Explore expanded partnerships for local schools | In Our Opinion
August 3, 2012 · 9:53 AM
Should the North Kitsap School District solicit sponsorships — the naming of buildings, fields and stadiums in exchange for money — to bolster the district’s budget?
Asked that question on NorthKitsapHerald.com, 61.3 percent of respondents said yes, 38.7 percent said no. On KingstonCommunityNews.com, the response was 75 percent yes, 25 percent no.
It’s time for the school board to have that discussion.
The school board on Tuesday cut approximately $2.2 million from the budget to bring it into balance for the 2012-13 school year. The district is doing a fine job of budget slicing and dicing, but with every snip it’s more apparent that the district’s real problem is revenue, which has been on a long decline from declining property values, budget cuts on the state level, and declining enrollment.
So what to do? The prospect of sponsorships has been proposed, and before you think of golden arches or a giant soda-pop bottle being erected at North Kitsap Stadium, consider this.
First, the school district already has a sponsorship policy in place. According to the policy, sponsorship “shall be consistent with the district’s goals and policies …,” “shall have educational or recreational value …,” “and shall not interfere with curricular or co-curricular activities.”
Second, schools already depend on outside involvement to meet certain needs. The Port Gamble S’Klallam Tribe and nonprofits keep summer school going and children fed at Wolfle Elementary School. Parents worked with students to create art tiles and remodel restrooms at Gordon Elementary School. The Kitsap Arts & Crafts Association supports an art docent program in public elementary schools.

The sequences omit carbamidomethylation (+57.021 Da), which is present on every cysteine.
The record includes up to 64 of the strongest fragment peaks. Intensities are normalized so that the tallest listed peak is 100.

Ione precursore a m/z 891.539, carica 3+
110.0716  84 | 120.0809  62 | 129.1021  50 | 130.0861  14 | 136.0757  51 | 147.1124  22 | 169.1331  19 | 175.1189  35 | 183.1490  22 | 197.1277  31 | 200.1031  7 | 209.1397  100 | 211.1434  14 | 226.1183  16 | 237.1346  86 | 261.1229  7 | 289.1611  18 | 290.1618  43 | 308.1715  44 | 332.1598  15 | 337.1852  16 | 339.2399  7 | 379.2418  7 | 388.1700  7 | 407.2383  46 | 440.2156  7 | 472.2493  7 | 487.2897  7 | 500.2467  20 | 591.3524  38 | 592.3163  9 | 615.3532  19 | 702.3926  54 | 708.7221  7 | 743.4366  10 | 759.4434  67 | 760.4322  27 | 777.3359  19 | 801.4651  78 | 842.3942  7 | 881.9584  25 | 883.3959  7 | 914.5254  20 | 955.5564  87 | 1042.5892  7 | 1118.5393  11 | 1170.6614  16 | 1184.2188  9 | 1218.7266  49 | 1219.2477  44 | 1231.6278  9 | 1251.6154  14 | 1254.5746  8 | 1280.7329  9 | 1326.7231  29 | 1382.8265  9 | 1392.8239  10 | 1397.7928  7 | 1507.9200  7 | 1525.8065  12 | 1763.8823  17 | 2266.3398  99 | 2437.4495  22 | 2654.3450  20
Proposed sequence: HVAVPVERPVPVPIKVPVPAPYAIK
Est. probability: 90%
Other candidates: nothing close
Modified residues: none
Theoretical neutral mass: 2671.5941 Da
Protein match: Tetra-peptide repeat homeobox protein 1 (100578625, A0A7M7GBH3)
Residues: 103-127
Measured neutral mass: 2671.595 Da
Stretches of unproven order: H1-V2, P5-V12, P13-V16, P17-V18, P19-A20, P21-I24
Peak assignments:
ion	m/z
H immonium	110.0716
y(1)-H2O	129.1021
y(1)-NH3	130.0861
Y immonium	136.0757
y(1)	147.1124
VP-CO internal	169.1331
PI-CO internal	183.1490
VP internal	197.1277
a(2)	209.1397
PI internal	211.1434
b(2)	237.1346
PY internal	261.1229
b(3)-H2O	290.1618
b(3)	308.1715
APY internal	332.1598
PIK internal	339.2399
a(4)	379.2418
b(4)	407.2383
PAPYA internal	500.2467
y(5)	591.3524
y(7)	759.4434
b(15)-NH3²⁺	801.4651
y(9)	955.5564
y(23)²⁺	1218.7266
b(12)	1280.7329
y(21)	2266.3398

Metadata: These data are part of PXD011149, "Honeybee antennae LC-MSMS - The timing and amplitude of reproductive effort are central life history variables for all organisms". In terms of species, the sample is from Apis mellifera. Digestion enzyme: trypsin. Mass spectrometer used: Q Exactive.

A good sponsorship policy could help increase the understanding of financially supporting education and improving its practice. According to the Center on Philanthropy at Indiana University, donors see themselves as partners in charitable efforts, and a good sponsorship policy could help them understand and direct how their money can be used. Why not an endowed teaching position? Or sponsorship of the stadium, so money that would be used for maintenance and improvements could be directed elsewhere?
Why not a partnership that enables an entire program to be funded? On San Juan Island, the school district eliminated sports funding from the budget. But it contracted with the local parks and recreation district to fund school sports. Rec district voters backed an increase in the tax levy that is set aside strictly for school athletics. The measure funds school sports for six years.
Superintendent Patty Page, in her second month on the job, is doing a masterful job realigning responsibilities in the wake of career moves and retirements, and in finding other savings. But it’s increasingly obvious that she will have to be equally creative in finding new revenue for education. Fortunately for her, public support seems to be in her favor.